Libyan refinery closes amid Haftar's blockade on oil facilities
In its statement on Monday, the NOC said the shuttering took place on Saturday due to a valve closure on a main pipeline between the Sharara oilfield and the Zawiya refinery.
"This is developing into a true national crisis," NOC chairman Mustafa Sanalla is quoted as saying in the statement.
"Immediate action is needed to end this irresponsible blockade," he added.
In a Sunday statement on its website, the Zawiya refinery, an NOC subsidiary, said it had to halt its operations due to a lack of crude supplies from oilfields.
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A source at the refinery told Reuters two refining units with a capacity of 60,000 barrels each had stopped.
The NOC stated that the refinery's monthly production included 120,000 metric tons of diesel, 49,000 tons of gasoline, 120,000 tons of fuel oil, 6,000 tons of liquid petroleum gas and 90,000 tons of jet fuel.
Groups allied to militia commander Khalifa Haftar launched their blockade of eastern Libya's main oil terminals on 18 January, AFP reported on Wednesday.
According to an update on the NOC website posted last week, production has since declined from "more than 1.2 million to 187,000 barrels a day", a fall of more than 80 percent.
Earlier this month, media reports confirmed the blockade has cost oil-rich Libya around $1 billion in revenue.
The blockade started the day before an international summit in Berlin started, which called for an end to foreign interference in Libya's conflict and a resumption of peace efforts.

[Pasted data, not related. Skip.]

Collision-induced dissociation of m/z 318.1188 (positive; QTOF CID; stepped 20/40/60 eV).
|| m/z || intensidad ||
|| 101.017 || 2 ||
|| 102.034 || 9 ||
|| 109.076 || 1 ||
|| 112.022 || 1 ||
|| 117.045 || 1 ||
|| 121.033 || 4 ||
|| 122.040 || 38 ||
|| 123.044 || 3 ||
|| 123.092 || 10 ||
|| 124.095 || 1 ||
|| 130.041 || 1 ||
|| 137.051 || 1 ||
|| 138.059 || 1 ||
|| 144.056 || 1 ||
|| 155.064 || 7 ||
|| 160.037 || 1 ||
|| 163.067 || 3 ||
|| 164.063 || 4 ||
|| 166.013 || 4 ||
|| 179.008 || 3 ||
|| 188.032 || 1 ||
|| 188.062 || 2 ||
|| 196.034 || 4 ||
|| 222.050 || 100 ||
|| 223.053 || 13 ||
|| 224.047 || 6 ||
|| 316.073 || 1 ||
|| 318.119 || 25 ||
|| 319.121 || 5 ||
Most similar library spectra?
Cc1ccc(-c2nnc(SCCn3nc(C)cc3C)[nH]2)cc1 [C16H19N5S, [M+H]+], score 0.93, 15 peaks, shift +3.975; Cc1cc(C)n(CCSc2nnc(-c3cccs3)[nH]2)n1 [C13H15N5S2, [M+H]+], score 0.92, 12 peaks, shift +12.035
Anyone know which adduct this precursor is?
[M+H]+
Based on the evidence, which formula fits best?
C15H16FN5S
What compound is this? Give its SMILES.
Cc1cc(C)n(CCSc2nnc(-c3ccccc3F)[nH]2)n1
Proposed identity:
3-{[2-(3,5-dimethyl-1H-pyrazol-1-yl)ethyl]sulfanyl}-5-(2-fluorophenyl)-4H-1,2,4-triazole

The ensuing cuts in production due to storage capacity problems has caused "losses estimated at $931 million", the NOC said.
Exports were suspended at the ports of Brega, Ras Lanouf, Al-Sidra, Al-Hariga and Zweitina in the country's "oil crescent", the conduit for the majority of Libya's crude exports.
The blockade of the country's main source of revenues was a protest against Turkey's dispatch of troops to shore up support for Haftar's rivals.
Turkey has backed the Tripoli-based Government of National Accord, while Haftar has support from Russia, the UAE and Egypt.
Libya has been mired in chaos since a 2011 overthrow of longtime dictator Muammar Gaddafi, with rival administrations and militias vying for power.
The conflict deepened last April when Haftar, whose forces control much of Libya's south and east, launched an assault to seize Tripoli.
The embassies of the US and the UK, as well as the EU delegation in Libya, called for a resumption of NOC operations, warning of the risks of exacerbating the humanitarian hardships facing the country.